Dec 14, 2015

Smart Phones and Parenting

12/14/2015 — cori
      Photo Credit: Sally Anscombe/Flickr Select/Getty Images

I came across this story on Huffington Post today about a mom who did an experiment with her children. She was curious to see how often her little 2 year old boys would turn and look at her while they were playing. Her experiment will astonish you. It will make you humble. It will cause you to think twice before spending any more quality time with your smart phone.

Our children (no matter how old) desire all of us. They want our attention, our smiles, our waves, our claps, our nods of affirmation, our looks of warning, our laughs, our participation. Not only do they want all this, they NEED it. This is how they learn. If not from you, then who? As a parent you are shaping their world by what you do and don't do. What you sacrifice and give them now, you will reap the benefits of later in life with a beautiful, genuine relationship with your grown children.

I've noticed this trend over the past few years. I see parents of little ones looking down at their phones instead of staying engaged or playing with their precious children. What in the world could be more important than that very minute of time with the most treasured gift you have in all the world?! What treasures of time and relationship building opportunities we loose when we are distracted by this lifeless piece of metal in our hand.  It is an unfortunate side effect of having so much technology so close all the time. It is hard to limit yourself.

It's not only a problem that parents with little children are tempted with; us parents with older kids do the exact same thing. It's a horrible message we send our kids. In effect our actions tell them you are not as important as this is right now, I can't be bothered right now. Children learn by watching and then imitating. These kids will interpret the message and imitate our behavior. They will then become kids with their noses stuck in their ipads, phones or computers. It starts with us.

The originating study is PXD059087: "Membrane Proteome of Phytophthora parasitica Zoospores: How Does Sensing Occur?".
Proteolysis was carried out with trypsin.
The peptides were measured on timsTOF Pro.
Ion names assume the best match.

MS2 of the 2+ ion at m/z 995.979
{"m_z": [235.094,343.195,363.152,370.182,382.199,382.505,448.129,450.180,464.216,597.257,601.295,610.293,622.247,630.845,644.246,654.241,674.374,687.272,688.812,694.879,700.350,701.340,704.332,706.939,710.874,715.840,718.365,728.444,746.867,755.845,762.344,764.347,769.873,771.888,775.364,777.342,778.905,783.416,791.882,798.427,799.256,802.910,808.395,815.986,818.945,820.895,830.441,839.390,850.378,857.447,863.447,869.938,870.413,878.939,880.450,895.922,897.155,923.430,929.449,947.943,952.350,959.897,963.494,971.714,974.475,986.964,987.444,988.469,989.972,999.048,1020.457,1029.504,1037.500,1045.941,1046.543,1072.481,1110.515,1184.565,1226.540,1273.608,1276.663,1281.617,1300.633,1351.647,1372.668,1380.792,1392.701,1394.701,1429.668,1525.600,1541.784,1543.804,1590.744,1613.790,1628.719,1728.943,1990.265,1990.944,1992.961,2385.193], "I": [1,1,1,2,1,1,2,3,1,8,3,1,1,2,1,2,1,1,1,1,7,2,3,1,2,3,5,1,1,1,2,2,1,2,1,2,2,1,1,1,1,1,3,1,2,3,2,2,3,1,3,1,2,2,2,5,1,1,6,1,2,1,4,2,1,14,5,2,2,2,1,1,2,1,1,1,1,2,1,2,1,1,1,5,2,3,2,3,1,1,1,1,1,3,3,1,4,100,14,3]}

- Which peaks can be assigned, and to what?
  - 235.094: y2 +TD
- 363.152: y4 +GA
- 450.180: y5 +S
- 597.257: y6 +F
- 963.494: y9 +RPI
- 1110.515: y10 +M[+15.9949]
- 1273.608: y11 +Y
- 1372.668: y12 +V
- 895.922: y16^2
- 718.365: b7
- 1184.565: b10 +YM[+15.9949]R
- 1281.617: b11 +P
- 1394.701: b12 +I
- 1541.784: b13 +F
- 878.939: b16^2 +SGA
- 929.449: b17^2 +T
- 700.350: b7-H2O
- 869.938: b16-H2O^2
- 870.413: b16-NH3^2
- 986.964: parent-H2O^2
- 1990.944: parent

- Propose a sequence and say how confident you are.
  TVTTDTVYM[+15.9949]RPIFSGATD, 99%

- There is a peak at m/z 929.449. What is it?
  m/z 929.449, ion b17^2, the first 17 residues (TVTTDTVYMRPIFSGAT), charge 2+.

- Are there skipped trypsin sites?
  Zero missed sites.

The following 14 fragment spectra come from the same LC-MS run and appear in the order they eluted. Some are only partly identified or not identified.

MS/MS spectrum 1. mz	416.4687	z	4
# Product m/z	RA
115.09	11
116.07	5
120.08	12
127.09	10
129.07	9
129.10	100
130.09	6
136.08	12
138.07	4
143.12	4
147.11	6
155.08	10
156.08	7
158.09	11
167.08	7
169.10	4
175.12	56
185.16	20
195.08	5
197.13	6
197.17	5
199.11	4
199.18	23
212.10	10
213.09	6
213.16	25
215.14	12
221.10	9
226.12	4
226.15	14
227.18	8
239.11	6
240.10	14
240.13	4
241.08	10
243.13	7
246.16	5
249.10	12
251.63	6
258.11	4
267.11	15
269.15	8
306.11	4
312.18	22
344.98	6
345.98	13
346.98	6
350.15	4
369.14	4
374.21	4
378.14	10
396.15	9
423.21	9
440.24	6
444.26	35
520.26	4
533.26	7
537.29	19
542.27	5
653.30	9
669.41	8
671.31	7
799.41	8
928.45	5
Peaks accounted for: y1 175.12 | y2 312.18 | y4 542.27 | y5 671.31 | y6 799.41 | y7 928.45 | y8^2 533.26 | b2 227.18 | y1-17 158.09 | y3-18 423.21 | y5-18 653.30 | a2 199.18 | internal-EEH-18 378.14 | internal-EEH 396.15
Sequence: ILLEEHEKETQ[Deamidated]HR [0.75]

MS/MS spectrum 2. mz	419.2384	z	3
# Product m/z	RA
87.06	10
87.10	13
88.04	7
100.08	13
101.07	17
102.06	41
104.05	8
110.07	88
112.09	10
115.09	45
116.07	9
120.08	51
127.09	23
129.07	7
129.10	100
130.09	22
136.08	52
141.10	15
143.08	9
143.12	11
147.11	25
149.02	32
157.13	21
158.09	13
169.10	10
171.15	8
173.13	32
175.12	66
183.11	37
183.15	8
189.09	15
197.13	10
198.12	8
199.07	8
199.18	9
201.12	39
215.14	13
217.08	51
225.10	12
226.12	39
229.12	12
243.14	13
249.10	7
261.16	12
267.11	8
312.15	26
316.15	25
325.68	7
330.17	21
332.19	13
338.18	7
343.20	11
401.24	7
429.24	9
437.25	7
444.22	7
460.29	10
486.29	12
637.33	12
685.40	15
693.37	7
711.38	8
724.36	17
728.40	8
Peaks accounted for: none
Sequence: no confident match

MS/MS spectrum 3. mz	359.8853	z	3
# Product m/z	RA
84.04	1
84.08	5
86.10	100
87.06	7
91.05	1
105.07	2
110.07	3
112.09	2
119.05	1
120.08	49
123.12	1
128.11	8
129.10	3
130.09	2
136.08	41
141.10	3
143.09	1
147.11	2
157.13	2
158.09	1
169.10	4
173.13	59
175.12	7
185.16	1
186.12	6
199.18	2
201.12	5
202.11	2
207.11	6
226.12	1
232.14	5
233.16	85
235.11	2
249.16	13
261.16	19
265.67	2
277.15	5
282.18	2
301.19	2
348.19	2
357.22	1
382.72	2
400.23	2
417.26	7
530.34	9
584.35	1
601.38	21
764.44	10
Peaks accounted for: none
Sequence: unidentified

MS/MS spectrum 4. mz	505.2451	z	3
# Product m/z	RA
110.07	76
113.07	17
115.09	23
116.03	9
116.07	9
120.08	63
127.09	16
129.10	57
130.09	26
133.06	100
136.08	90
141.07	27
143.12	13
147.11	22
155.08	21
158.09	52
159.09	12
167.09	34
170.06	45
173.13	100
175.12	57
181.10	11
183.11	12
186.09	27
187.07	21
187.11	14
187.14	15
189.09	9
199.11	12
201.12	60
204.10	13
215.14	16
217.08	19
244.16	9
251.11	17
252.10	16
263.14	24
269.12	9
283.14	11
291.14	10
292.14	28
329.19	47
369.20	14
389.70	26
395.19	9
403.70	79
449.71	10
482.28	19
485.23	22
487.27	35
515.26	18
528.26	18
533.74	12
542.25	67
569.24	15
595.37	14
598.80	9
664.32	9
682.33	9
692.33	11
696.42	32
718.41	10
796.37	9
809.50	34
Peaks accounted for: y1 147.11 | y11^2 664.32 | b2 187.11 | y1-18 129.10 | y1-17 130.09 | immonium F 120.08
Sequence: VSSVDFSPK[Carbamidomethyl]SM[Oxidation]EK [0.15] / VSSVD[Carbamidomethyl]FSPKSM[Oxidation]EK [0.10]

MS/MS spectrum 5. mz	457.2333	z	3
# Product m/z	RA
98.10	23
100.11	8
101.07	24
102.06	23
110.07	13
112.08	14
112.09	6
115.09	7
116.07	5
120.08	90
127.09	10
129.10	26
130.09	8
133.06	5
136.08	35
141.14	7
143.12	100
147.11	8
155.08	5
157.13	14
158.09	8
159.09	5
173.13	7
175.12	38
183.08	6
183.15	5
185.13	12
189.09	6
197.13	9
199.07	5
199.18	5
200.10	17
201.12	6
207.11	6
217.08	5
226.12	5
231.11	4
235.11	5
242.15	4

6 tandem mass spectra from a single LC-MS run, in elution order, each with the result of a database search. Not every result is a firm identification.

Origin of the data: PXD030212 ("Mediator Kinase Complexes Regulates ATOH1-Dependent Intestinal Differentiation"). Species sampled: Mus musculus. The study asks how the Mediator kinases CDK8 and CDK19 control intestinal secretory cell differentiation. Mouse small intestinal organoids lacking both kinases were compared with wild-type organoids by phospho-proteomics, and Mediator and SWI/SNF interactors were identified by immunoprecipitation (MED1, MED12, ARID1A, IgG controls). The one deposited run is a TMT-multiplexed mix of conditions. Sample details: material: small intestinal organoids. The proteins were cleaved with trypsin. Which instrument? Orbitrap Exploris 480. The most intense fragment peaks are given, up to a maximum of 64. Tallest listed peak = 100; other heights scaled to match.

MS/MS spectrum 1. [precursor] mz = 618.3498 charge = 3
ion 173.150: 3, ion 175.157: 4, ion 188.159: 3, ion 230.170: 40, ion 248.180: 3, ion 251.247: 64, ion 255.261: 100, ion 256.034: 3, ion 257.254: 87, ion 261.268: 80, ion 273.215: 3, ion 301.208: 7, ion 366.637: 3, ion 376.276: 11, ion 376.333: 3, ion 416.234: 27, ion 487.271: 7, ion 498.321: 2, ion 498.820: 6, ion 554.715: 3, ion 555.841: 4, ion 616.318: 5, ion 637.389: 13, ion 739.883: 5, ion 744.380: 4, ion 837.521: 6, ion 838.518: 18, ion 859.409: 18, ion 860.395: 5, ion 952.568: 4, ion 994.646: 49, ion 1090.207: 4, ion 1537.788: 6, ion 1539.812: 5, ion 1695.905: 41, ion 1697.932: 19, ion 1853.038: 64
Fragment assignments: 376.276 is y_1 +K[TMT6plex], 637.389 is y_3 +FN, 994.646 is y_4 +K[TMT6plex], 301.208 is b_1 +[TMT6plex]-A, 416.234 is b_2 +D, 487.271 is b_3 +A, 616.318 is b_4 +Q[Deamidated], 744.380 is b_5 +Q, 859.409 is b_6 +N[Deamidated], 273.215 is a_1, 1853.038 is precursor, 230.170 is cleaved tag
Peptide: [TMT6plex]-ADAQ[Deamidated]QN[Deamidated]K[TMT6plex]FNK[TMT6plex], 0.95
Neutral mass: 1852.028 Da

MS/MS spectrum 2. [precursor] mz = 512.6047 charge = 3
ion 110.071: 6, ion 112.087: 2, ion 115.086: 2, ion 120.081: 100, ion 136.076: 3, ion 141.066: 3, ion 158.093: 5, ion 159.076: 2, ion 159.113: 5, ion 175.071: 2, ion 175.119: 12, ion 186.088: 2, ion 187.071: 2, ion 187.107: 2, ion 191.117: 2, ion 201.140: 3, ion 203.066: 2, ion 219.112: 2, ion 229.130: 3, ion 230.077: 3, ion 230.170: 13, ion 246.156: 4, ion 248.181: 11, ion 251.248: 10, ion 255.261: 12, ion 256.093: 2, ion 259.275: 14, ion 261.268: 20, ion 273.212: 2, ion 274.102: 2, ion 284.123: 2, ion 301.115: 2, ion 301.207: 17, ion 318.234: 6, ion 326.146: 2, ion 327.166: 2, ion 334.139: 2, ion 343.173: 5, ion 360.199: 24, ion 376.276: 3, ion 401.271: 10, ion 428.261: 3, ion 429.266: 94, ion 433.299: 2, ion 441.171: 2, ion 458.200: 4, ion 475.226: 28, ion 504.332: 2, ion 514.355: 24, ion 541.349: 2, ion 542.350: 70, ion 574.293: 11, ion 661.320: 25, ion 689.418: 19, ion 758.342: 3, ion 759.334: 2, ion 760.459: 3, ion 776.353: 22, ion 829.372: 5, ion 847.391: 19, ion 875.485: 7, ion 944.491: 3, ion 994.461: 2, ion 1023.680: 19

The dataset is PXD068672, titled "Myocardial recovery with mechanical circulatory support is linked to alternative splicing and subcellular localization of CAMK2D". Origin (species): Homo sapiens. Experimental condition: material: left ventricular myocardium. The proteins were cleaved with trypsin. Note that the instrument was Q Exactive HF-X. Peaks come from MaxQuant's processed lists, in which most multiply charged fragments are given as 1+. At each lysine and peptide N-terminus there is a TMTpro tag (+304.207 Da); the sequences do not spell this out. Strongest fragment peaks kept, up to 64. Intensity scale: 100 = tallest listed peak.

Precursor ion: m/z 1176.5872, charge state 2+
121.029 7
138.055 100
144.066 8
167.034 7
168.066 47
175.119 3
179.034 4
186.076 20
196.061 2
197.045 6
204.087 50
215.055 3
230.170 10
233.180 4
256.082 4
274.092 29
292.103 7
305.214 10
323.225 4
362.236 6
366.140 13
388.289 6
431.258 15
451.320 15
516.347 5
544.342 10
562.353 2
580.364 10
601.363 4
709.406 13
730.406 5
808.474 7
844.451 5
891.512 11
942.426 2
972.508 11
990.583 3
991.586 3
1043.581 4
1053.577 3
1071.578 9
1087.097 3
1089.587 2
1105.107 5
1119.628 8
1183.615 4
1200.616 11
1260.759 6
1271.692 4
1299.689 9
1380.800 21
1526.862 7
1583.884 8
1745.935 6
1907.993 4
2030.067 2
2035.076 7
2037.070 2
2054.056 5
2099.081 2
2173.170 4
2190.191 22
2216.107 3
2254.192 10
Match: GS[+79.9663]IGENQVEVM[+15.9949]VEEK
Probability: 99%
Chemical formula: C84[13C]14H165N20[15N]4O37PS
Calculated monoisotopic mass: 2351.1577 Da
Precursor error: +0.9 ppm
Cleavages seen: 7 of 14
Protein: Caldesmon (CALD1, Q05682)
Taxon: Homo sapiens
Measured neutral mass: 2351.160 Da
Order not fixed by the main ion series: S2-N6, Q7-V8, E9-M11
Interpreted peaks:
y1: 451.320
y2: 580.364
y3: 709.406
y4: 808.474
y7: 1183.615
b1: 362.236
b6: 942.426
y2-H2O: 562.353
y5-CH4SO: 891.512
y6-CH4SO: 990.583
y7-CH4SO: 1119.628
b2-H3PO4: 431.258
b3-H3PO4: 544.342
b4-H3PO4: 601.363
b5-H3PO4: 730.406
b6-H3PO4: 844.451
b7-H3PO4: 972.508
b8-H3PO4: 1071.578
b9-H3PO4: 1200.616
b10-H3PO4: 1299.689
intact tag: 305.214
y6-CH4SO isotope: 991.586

It's easy to blame the technology. It's easy to blame the kids. It's easy to blame society. It's even easier to make excuses. It's hard to own the responsibility. It causes us to swallow our pride, quit justifying ourselves and humbly admit that maybe the problem originated with us, the parents. NPR has a fantastic article that discusses this very thing.

But the wonderful news is that kids are so resilient. Just because it might be like this now, doesn't mean that it has to stay like this. You can change, your kids can change, your relationship will change - all for the better. But it takes being purposeful. It takes setting limits for yourself and your kids. It takes being teachable instead of being an excuse maker. In an age of excess and instantaneous pleasure, it will be hard.

Practice being present in the moment. Right here. Right now. When you're surrounded with those you love and who love you, give them all of you. Giving someone your attention says you're important, I value you, I want you. 

Isn't that what all of us want?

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